Secretary of State Hillary Clinton asked Egypt to keep open communication with Israel after the new Cairo government deployed forces to the Sinai Peninsula, AFP reports according to the State Department.
Clinton spoke by telephone Wednesday with Egyptian Foreign Minister Mohamed Kamel Amr amid growing unease in Israel over President Mohamed Morsi's deployment of troops in the Sinai, which was demilitarized under a 1979 peace treaty.
"This call was in keeping with a series of contacts that we've had in recent days with both Egyptians and Israelis encouraging both sides to keep the lines of communication open between them, to talk directly about any issues of concern," State Department spokeswoman Victoria Nuland told reporters.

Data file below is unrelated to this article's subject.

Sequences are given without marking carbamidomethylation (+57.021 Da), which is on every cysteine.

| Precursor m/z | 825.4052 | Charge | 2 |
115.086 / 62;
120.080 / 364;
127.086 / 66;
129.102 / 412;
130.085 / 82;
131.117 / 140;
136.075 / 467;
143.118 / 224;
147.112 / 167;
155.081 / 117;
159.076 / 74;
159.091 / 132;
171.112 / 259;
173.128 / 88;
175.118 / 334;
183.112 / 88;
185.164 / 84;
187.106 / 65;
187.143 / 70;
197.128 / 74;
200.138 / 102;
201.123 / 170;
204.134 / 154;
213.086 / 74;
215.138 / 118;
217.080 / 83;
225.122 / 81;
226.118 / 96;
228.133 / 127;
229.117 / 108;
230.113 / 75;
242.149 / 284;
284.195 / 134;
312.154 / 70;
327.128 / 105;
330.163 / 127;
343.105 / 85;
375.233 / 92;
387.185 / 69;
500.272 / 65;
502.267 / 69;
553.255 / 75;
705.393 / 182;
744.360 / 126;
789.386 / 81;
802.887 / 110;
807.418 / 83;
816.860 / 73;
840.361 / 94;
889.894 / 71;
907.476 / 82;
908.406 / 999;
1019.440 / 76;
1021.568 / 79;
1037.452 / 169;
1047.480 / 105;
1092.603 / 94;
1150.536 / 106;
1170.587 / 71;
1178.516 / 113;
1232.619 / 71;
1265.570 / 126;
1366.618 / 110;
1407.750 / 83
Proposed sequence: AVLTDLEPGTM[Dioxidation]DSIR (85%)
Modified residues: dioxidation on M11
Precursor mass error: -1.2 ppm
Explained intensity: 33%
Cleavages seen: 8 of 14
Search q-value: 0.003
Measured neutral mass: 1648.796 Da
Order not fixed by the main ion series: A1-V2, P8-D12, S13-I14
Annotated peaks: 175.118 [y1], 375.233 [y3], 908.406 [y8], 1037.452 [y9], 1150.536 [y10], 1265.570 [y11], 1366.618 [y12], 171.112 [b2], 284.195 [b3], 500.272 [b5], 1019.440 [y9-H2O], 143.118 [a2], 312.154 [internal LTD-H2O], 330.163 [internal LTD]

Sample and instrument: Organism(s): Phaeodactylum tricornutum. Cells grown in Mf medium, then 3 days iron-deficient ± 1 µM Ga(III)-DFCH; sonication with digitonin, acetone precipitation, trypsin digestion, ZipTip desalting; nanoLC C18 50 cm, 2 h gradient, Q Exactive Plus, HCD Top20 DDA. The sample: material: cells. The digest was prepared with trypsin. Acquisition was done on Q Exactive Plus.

Clinton encouraged a policy that "first and foremost strengthens Egypt's security but also has a positive impact on the security of neighbors in the region as a whole," Nuland said.
Egypt sent troops into the Sinai to clamp down on extremist guerrillas who killed 16 border guards on August 5. Morsi has since exerted control over the powerful military, dismissing top officials, including the defense minister.
While Israel is also calling for a crackdown on extremists, the Maariv newspaper said Tuesday that Prime Minister Benjamin Netanyahu wanted Egypt to withdraw tanks amid fears that the country would keep forces in the Sinai indefinitely.
In a message transmitted via the United States due to Israel's lack of ties with Egypt's new leaders, Netanyahu demanded that Egypt stop deploying troops without Israeli cooperation in line with the treaty, according to Maariv.
Morsi, Egypt's first democratically elected leader, hails from the Muslim Brotherhood movement, which is critical of Israel, but he has pledged to honor all of his country's international treaties.